*  Note: This mask has a long history.* As I wrote in my blog on 12/14/12, this project started when I contacted my friend and mentor, Peter Baldwin, expressing my desire to better understand Carl Jung’s work, particularly his meditative technique called “active imagination.”  I expected Peter to recommend a book to read but should have known better. He told me to build masks and dialogue with them. And so I did. The dialogue, including poetry, continues in Part II of my blog. All that happened six months ago when my mask was just raw clay. Then the project languished as I moved on to other things. By the time I finally glazed and re-fired the mask last week, so much time had elapsed that my mask was like brand-new, a blank slate, something I had never seen before. 

Saturday, May 18, 2013

Searching for the Green Man

Green Man's Abode 
CC Jean Stimmell 5/15/13 along the Merrimack 
I wandered along the magical Merrimack
searching for the Green Man:
I think I found his house
but he wasn't home.

*For more about the Green Man, see my blog entry from 7/6/12:

Wednesday, May 15, 2013

Totem Pole of the Beaver Clan

Standing tree trunk shaped & sculpted by beavers –
but not cut down – on the Merrimack floodplain
CC Jean Stimmell     5/15/13

Sunday, May 12, 2013

Repeating the ancient cycle of death and rebirth

Milk Snake with Fern Tale *
CC Jean Stimmell
As winter awakens from hibernation, casting off her old, drab pelt, so does milk snake shed her withered dead skin, revealing underneath, a vibrant new self.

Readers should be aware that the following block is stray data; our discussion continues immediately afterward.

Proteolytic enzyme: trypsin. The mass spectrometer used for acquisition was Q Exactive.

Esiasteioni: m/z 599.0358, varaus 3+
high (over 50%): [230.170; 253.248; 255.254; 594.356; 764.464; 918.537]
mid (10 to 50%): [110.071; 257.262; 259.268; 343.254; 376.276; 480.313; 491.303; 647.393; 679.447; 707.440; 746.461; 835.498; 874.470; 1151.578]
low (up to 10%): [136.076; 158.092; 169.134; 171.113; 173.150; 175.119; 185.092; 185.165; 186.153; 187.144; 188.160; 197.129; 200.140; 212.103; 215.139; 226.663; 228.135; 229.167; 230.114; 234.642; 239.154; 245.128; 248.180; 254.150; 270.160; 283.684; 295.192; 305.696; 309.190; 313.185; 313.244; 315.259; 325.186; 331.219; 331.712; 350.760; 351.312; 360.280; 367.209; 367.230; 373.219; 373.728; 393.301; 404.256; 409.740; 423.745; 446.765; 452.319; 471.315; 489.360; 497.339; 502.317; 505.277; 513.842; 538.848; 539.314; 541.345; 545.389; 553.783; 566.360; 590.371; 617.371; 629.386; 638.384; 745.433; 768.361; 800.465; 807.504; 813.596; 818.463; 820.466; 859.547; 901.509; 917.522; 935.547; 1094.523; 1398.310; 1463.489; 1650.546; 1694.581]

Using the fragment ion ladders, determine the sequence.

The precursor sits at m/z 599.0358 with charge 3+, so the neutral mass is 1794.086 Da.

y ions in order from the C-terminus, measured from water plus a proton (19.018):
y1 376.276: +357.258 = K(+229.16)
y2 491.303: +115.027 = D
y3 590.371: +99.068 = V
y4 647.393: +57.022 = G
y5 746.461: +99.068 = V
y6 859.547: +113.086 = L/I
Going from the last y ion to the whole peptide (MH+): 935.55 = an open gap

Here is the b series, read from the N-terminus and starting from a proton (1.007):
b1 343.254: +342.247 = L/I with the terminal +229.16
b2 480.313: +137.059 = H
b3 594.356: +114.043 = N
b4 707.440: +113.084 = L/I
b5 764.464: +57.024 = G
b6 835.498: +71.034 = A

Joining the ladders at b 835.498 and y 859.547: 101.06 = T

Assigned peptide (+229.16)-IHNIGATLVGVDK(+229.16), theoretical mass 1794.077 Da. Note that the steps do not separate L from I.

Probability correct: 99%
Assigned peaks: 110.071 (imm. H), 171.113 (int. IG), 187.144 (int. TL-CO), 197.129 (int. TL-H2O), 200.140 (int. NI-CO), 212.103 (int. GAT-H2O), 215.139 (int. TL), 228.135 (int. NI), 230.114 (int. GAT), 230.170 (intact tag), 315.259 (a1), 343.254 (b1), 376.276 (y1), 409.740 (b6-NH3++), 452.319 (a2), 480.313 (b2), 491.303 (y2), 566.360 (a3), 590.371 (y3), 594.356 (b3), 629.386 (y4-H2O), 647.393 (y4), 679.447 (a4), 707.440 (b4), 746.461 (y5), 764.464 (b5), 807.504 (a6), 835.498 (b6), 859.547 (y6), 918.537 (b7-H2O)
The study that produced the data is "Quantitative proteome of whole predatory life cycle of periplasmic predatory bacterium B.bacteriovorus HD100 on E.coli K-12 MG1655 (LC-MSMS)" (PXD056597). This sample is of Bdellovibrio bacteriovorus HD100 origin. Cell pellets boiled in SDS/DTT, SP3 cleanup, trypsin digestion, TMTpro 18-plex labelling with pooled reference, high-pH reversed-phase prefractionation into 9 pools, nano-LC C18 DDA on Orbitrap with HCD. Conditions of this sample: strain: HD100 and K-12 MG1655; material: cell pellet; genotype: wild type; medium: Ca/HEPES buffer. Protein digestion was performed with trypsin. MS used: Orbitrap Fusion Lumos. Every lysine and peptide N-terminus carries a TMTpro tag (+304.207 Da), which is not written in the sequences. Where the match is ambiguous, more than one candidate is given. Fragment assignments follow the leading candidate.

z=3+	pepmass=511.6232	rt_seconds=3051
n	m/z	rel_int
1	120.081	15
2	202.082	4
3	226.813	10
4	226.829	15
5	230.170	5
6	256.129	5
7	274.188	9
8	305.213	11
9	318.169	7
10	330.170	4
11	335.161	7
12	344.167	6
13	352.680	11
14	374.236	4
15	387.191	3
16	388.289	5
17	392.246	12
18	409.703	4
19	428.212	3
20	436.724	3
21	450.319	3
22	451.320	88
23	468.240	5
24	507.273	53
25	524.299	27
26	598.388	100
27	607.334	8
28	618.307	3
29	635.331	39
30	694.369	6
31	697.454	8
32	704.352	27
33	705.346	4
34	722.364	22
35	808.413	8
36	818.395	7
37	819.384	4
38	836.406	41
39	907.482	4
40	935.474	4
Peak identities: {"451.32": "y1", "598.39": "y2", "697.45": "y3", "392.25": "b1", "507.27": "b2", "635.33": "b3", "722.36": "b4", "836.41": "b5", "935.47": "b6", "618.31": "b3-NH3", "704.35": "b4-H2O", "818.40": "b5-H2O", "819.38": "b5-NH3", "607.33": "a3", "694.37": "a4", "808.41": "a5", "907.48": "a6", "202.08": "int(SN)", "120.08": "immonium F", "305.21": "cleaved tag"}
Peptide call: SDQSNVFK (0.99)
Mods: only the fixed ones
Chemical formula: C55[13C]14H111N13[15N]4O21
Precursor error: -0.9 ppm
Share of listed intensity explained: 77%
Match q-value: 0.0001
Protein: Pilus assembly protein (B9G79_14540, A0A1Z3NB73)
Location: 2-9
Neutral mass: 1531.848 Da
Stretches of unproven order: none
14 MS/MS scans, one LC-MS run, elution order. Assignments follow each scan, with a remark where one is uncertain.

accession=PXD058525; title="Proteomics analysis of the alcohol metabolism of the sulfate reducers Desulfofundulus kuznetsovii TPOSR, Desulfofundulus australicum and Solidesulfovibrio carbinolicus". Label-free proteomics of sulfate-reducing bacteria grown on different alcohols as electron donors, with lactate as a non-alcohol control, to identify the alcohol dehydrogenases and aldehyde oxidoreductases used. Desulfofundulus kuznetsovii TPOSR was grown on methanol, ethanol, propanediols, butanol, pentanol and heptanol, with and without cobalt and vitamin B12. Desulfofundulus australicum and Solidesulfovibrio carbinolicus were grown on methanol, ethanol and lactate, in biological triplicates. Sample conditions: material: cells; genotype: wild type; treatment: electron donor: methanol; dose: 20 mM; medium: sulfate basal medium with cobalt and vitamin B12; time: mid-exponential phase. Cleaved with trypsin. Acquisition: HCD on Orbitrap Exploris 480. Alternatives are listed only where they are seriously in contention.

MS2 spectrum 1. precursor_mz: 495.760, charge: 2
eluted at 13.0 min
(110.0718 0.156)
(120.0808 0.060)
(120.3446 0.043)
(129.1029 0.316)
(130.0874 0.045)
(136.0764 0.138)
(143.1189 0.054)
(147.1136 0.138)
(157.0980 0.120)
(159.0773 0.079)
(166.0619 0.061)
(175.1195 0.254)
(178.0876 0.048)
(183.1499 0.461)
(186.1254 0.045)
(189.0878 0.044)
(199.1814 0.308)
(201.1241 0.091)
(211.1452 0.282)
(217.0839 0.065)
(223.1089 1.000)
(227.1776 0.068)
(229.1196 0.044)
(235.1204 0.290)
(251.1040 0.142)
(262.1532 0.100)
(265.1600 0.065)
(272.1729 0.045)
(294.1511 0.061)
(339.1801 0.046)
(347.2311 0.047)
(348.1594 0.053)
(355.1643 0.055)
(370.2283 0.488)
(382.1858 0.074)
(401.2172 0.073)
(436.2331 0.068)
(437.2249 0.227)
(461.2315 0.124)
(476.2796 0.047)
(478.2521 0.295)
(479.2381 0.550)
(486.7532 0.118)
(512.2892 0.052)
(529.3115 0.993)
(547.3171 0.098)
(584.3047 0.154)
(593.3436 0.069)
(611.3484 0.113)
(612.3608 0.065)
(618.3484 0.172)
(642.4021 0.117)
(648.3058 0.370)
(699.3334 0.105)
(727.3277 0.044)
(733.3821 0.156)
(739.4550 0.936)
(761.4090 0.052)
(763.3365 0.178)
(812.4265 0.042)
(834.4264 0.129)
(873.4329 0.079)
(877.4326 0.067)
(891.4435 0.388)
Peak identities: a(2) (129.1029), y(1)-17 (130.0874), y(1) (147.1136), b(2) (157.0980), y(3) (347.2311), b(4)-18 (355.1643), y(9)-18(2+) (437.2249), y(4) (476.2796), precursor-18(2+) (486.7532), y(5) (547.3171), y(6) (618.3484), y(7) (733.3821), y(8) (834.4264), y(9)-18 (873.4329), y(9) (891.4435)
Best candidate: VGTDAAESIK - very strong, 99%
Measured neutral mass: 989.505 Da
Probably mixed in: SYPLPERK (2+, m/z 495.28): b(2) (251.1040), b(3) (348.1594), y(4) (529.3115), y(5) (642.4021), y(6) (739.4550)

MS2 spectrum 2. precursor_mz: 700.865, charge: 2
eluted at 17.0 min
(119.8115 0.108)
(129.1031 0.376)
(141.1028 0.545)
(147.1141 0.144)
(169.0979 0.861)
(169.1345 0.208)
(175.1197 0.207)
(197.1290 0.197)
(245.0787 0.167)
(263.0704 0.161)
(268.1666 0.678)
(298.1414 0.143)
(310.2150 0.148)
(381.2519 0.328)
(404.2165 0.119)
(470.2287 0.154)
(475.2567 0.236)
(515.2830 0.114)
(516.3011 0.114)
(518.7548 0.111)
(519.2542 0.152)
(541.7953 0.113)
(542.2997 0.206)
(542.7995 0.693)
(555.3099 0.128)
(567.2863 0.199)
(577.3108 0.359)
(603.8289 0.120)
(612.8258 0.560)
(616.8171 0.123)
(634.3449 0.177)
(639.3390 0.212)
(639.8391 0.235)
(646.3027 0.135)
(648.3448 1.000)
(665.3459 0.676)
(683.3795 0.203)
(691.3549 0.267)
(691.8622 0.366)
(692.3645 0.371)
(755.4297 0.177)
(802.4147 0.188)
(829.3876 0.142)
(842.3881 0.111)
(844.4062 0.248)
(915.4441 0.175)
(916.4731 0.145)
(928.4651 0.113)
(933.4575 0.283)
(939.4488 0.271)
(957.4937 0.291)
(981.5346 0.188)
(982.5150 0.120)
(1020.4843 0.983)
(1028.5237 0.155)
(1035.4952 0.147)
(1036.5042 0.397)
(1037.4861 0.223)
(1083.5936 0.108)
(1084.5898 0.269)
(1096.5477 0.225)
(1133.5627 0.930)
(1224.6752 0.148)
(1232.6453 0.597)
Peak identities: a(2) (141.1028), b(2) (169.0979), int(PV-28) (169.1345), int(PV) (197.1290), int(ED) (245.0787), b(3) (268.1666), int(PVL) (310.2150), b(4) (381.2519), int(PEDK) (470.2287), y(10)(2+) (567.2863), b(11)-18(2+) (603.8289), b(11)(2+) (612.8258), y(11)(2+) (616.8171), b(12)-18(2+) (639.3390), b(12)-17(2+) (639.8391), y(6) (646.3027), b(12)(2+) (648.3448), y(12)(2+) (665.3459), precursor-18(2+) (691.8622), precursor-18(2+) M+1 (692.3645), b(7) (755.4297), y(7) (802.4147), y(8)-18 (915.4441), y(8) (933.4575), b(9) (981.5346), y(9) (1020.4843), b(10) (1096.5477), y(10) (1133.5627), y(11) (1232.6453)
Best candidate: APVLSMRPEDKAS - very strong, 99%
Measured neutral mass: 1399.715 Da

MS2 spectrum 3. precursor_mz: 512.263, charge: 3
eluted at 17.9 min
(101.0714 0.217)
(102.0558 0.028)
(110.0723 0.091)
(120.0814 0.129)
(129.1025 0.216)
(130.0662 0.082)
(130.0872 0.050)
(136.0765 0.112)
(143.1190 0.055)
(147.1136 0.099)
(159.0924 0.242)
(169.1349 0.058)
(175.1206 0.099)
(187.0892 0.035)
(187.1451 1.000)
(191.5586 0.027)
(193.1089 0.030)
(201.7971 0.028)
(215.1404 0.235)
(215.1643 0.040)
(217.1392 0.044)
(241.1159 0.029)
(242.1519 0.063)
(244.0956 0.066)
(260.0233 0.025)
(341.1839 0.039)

But rather than reveling in Spring renewal, something feels ominious. Is it snake's sense that changing climate entails hard times ahead?

* This is a Photoshop creation I made from three photographs I took near St. Paul's School 5/3/13: One is of a juvenile fern unfurling along with two different photographs of a feisty milk snake we encountered who was full of himself: coiling, striking, rattling his tail, pretending to be a rattlesnake.

Saturday, May 4, 2013

Time Reborn

"Cavity from a tree memorable from my childhood, 
now long deceased but still evolving"   
CC Jean Stimmell: 1/17/13

The thesis of a newly published book, Time Reborn: From the Crisis in Physics to the Future of the Universe, is very exciting to a postmodernist like me. I believe that most of what we believe are not ultimate truths but human truths: we each view our world through our own unique lens: grounded in our own culture and historical time and place, in combination with biological predispositions and unique human experiences – even scientists aren't exempt.
We are like the story about the three blind men, each feeling a different part of an elephant. Not being able to see the big picture, one blind man feels the elephant’s trunk and thinks it is a hose; the second blind man feels the elephant’s leg and thinks it is a trunk of a tree, while the third blind man feels the elephant’s tail and thinks it is a rope.